The oldest identified sidewalk stamp is located on Edinburgh (formerly Douglas St East). The date coincides with the beginning of water and sewer service to the Kingsmount area and the opening of Alexander Public School. In 1933, residents petitioned to change street names to reflect “more appropriate names” for a residential area. Olga was changed to Roxborough, Mazie to Kingsmount, and Gertrude to Homewood.
4 Kingsmount Blvd. 1945 (Southwest corner)
The Kingsmount area was spreading westward with the opening of Wembley Public School (1943), St Alphonse Separate School (1946) and Wellington Heights. Still a new bylaw was passed in 1947 to restrict people living in the area from keeping chickens, pigeons, goats, or swine, and more than two dogs per household.
5 Wembley Dr. 1945 (Private driveway)
One of three dated 1945, the Wembley sidewalk stamp has been incorporated into the lock stone design of a private driveway on the north side of Wembley near the corner of Laura St.
6 Marion St. 1947 (Northwest corner)
After World War II, a wave of residential development took place in the south-end including the new Beaton Subdivision, the Sudbury General Hospital (1950) and St. Michael’s School (1955). One wonders why sidewalks were only poured on Marion and both sides of David, west of Marion. History does reveal that sidewalks in the suburbs became increasingly scarce due to the post war shift to a car culture.
7 St. Brendan St 1939 (Northwest corner)
The sidewalks on St. Brendan were replaced in 2020 and the fate of the stamp is unknown. The misspelling of the street name was consistent with street directories and maps at the time. The street was named after the Irish saint Brendan by “Count” Frederic Romanet du Caillaud. He hailed from the Limoges area in France and was one of the Sudbury’s largest landowners at the turn-of-the-20th-century. He is best remembered for building the Grotto of Our Lady of Lourdes.
8 Marion Street 1939 (Northeast corner)
In June, 1939, Sudbury was a stop on the King George VI and Queen Elizabeth royal tour. By the fall, Canada was on the eve of World War II. For many years this intersection was the location of Fire Alarm Box 24 – one of three boxes situated south of the CPR tracks. In the case of a fire, the box could be activated to alert the Fire Department on Beech Street. The others boxes were located at Edmund and Ramsey Road, and Nickel (Stanyon) and O’Connor.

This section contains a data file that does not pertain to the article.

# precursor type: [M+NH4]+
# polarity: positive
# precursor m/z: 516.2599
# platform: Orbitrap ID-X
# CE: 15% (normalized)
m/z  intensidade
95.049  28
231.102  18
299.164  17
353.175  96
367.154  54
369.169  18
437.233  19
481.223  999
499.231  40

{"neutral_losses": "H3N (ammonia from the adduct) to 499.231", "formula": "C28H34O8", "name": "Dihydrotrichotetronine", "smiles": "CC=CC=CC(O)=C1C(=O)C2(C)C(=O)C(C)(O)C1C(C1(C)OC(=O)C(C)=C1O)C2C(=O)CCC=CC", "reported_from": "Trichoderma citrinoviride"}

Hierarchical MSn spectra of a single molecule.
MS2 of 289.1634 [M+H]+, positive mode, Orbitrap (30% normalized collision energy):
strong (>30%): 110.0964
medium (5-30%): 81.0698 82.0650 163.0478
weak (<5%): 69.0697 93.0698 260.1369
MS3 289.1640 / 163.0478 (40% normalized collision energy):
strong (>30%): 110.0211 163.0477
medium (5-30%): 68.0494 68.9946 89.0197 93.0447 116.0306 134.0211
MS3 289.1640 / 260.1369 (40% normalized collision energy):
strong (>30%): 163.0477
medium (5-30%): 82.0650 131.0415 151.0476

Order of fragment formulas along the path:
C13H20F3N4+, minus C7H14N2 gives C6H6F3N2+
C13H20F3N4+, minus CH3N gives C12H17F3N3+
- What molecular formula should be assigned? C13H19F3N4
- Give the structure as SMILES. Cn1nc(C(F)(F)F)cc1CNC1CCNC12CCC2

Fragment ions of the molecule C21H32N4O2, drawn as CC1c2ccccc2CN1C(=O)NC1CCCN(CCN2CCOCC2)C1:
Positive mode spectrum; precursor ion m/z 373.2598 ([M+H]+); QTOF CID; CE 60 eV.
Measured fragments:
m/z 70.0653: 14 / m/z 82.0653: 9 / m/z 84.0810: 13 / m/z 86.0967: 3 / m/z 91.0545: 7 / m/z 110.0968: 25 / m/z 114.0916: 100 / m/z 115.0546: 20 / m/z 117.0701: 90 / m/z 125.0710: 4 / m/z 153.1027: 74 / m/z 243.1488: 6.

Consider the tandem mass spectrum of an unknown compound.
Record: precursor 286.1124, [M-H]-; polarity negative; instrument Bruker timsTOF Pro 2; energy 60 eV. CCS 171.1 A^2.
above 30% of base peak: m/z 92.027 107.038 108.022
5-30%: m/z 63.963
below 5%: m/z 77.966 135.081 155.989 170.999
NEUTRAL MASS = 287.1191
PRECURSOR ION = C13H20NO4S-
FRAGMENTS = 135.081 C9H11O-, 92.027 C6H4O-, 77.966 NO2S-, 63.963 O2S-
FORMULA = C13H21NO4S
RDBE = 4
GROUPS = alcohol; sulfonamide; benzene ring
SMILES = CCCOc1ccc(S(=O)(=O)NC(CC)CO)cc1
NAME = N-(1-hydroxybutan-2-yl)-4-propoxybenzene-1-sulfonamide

Are sidewalk stamps heritage assets worth preserving?
Unfortunately since most sidewalk name and date stamps are found near the end of a block, many original stamps have been lost due to curb ramps and sidewalk updates.
In a growing number of North American cities, these stamps are considered heritage assets. When sidewalk updates are planned, historic sidewalk date stamps are being preserved – sometimes incorporated into new sidewalk construction.
What’s your stand on sidewalk stamps?
Paul Haynes is a local history explorer and Rainbow Routes XPLR Sudbury hike leader. If you know of the location of a sidewalk stamp that is NOT included in this article, OR If you know where a sidewalk stamp once existed, please share.
3 thoughts on “Kingsmount Sidewalk Stamps:”
Very interesting piece, Paul.
Hi there: I’m the keeper of location no. 5 at 126 Wembley Drive. I salvaged the stamp in about 2000 when the street was being reconstructed as Paul mentioned in his comments ( https://ward10can.com/2021/08/30/sidewalk-stampspotting/ ). I have NO idea why the space between the E & M, I’ve pondered that myself. I’m guessing that is a secret that died in 1945. Why did I save it???? Just because…. Once it was gone, it would be gone! As an aside, the concrete was actually about 6″ thick – I could barely lift it, and I was younger then 🙂